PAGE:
I also recommend this book because it is so relevant in America today.  Much has been written about the morality of our criminal justice system, the causes of poverty, the efficacy of police tactics, and the seemingly unceasing effects of racism, but I think it's important, especially for white people like me, to set aside the theoretical and statistical and to just listen to what it feels like to be black in America, what experiences come along with that.  I know I've been deficient in my posting this year, but I felt like I had to get back at it with this one.

Monday, September 1, 2014

Kleinzeit by Russell Hoban

Kleinzeit leaned on his fear, hobbled into the black sunlight with trembling legs, found an entrance to the Underground, descended.  Underground seemed the country of the dead, not enough trains, not enough people in the trains, not enough noise, too many empty spaces.  Life was like a television screen with the sound turned off.  His train zoomed up in perfect silence, he got in.  In the empty spaces his wife and children spoke, sang, laughed without sound, the tomcat shook his fist, Folger Bashan was smothered with a pillow, his father stood with him at the edge of a grave and watched the burial of trees and grass and blue, blue sky.  The train could take him to the places but not the times.  Kleinzeit didn't want to get out of the train, there was no time here, nothing had to be decided.  He dropped his mind like a bucket into the well of Sister.  There was a hole in the bucket, it came up empty.

Kleinzeit, middle-aged ex-advertising copywriter, is admitted to the hospital with pain in his hypotenuse, which spreads quickly to his diapason, asymptotes, and stretto.  That baffling sentence tells you a lot about the world of Kleinzeit, which is not quite our own.  For one thing, everything talks--anthropomorphism is the principle stylistic tool Hoban employs in Kleinzeit.  See for yourself:

Under the bed Death sat humming to itself while it cleaned its fingernails.  I never do get them really clean, it said.  It's a filthy job I've got but what's the use of complaining.  All the same I think I'd rather have been Youth or Spring or any number of things rather than what I am.  Not Youth, maybe.  That's a little wet and you'd hardly get to know people before they've moved on.  Spring's pretty much the same and it's a lady's job besides.  Action would be nice to be, I should think.

Elsewhere Action lay in his cell smoking and looking up at the ceiling.  What a career ,he said.  I've spent more time in the nick than anywhere else.  Why couldn't I have been Death or something like that.  Steady work, security.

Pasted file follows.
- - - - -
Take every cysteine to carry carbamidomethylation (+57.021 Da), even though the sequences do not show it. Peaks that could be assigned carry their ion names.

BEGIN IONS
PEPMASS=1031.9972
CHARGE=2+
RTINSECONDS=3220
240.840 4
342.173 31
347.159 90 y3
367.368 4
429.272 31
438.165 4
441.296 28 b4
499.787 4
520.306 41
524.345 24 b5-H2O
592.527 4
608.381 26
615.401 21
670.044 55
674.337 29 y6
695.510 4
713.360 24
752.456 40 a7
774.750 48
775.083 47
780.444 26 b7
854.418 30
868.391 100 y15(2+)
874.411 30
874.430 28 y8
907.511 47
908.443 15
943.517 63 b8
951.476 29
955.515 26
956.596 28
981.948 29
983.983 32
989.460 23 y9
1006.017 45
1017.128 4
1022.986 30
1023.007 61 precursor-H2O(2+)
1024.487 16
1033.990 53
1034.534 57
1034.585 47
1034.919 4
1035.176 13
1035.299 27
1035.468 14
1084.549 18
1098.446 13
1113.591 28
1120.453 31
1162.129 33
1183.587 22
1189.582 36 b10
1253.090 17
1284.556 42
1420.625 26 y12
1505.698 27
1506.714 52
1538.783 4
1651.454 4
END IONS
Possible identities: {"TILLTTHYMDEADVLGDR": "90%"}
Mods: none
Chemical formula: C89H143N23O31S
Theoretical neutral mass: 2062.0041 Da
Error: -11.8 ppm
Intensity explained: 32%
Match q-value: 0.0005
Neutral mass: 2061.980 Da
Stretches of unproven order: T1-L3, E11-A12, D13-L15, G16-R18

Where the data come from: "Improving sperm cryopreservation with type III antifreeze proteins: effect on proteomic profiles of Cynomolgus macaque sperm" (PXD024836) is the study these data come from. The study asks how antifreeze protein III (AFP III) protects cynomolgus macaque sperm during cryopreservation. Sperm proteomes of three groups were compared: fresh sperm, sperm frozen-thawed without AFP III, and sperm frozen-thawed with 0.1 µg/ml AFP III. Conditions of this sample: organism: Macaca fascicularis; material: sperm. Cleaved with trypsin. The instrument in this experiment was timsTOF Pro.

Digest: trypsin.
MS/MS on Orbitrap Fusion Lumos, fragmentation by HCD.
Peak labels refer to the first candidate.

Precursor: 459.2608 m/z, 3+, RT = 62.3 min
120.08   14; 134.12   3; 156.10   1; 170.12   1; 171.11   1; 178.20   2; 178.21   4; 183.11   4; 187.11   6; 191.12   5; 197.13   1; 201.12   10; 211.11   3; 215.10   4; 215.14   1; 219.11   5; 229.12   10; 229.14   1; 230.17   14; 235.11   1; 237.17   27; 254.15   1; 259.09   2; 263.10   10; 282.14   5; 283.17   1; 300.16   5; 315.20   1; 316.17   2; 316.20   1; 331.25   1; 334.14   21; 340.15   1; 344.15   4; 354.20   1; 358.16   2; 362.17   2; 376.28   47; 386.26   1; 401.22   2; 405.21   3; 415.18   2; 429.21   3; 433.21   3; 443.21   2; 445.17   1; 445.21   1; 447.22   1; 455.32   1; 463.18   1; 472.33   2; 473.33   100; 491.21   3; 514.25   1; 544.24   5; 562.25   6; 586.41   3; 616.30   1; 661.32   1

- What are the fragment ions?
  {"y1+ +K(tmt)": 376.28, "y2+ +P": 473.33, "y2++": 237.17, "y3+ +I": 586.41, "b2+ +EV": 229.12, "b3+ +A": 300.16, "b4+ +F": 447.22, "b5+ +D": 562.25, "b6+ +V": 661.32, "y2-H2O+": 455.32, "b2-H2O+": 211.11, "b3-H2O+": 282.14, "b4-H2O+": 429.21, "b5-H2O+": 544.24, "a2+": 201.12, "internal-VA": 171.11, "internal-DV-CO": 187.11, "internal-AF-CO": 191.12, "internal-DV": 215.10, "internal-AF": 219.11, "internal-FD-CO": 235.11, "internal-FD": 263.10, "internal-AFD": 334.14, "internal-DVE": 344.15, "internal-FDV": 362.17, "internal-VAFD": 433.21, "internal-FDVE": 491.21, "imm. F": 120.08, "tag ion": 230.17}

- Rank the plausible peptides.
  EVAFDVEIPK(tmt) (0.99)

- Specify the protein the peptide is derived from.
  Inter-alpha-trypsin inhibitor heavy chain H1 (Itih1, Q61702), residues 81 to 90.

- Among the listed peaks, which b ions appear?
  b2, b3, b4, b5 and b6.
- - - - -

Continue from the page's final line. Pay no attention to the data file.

When Kleinzeit is admitted to the hospital, he doesn't merely enter a building; he contacts a rapacious, sadistic anthropomorphic being who wants to devour him:

You understand things, said Hospital.  You're clever.

Ever so, said Kleinzeit, looking for a mousehole small enough for him.

Yes, said Hospital, and became one infinite black mouth.  Didn't even bother with teeth.  Just an infinite black mouth, fetid breath.  Kleinzeit backed into a mousehole.  If the hole is this big the mice must look like oxen here, he thought.

Everything is personified: Death, Action, Hospital, Memory, Underground, the bathroom mirror, the sheets of yellow paper that beckon for Kleinzeit to write on them (and may have some sinister connection to why Kleinzeit is in the hospital in the first place).  That sounds like it might get annoying, but it works because Kleinzeit is a story about a man facing the powers which are outside of his control, and threaten to destroy him.  Giving a voice to "Hospital" allows Hoban to revitalize the conflict between a person and his own bodily health.  Who, being in poor health, has not found the hospital itself to be ominous, even malicious?

While in Hospital, Kleinzeit and his attending nurse, called Sister, fall in love.  I'm not sure I can describe the rest of the plot without sounding a little ridiculous: Kleinzeit and Sister go busking in the London underground; Sister finds an ancient Greek helmet; Kleinzeit struggles to figure out the connection between the yellow paper to his illness and those of the others in his ward; Hospital tells Kleinzeit the true story of Oprheus and Eurydice; other minor characters with names like Flashpoint and Schwarzgang and Dr. Pink come and go.

Kleinzeit is so scatterbrained and strange it seems as if it ought to fall apart like Nathanael West's The Dream Life of Balso Snell or Mervyn Peake's Titus Alone, two books which are nearly unreadable.  But somehow, Hoban manages to unite all these disparate parts into a touching meditation on man's relationship with Death--a creature that turns out, in the end, to be not nearly as hostile as Hospital.

This is the third novel I've read by Hoban, after Riddley Walker, which I loved, and Pilgermann, which I did not.  Each one is weird in its own way, and accomplished in its own way, but none of the three is like the other--so much so that it's hard to believe that they were written by the same person.  If nothing else, Hoban has a range that few other authors can rival, perhaps none.